Having as a starting point a poem of Konstantinos Stilbes, which speaks about the death of Stilbes’ former student Stephen in a philanthropic institution in Patras, Timothy Miller discusses in his article the difference between a xenon and a gerokomeion in Byzantium; the named Stephen must have died, according to Miller, in a gerokomeion, where patients suffering from long-term or terminal illnesses were treated, rather than in a xenon, which usually focused on curing patients with treatable diseases.

A paradox in the Nomocanon of Manuel Malaxos (16th c.), namely the information that the patriarch Photios was later renamed Tarasios, is the subject of Konstantinos Pitsakis’ contribution. The author proposes some possible reasons for such a misunderstanding and points out that the same misunderstanding could also be detected in the iambic verses included in the service in honour of the patriarch, to be found in the Synaxaristes of Nikodemos Hagioreites.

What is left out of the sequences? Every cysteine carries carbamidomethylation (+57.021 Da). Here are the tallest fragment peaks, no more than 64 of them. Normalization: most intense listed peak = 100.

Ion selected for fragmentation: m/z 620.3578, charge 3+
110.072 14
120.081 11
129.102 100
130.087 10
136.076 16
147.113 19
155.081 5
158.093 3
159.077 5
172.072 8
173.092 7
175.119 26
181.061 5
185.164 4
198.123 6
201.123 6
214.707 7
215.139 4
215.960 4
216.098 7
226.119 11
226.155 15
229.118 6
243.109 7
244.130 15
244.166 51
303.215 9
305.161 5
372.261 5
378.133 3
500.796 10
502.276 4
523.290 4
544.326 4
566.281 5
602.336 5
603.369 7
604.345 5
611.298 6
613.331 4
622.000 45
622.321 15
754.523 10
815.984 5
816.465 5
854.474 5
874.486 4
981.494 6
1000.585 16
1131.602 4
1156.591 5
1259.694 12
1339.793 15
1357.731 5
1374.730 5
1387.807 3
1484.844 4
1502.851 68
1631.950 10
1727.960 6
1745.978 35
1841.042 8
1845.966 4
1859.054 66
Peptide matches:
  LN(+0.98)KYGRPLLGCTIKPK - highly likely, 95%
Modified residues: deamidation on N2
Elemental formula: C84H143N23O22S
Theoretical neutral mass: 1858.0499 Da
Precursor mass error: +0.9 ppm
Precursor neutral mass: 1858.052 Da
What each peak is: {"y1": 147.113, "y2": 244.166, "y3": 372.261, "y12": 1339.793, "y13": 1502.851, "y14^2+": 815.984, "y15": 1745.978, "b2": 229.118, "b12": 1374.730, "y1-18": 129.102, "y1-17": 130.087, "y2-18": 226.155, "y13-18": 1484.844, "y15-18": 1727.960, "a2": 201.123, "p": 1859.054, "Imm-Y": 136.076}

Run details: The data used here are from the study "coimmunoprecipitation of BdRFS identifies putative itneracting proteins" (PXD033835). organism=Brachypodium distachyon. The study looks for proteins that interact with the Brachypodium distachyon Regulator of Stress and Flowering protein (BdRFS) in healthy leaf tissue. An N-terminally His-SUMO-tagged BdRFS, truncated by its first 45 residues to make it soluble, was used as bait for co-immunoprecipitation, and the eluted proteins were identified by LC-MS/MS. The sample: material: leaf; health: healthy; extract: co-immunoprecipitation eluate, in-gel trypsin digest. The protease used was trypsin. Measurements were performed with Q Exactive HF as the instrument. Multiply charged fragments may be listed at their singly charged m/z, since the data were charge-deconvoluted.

Ioannis Polemis comments in his article on two texts concerning the Palamite controversy: in the first part of the article he identifies Gregorios Akindynos as the addressee of a short treatise of Matthaios Blastares dealing with some arguments of the opponents of Palamas, while in the second part he discusses the views of Kallistos Angelikoudes on the Hesychastic teachings that prove him to be a reluctant follower of Gregorios Palamas.

The contribution of Konstantinos Poulis, the nineteenth one of the volume, is of rather legal interest and focuses on some vacua in the treatment of suicide and euthanasia by Greek ecclesiastical law.